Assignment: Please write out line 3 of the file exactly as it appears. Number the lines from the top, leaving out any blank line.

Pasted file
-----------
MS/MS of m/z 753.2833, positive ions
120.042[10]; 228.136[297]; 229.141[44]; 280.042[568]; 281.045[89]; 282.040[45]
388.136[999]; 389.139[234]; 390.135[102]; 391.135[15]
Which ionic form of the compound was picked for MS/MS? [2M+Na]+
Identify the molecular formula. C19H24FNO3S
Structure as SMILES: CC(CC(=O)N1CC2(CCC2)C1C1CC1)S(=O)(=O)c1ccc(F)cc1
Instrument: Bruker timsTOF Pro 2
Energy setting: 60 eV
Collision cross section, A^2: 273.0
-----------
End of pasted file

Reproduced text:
388.136[999]; 389.139[234]; 390.135[102]; 391.135[15]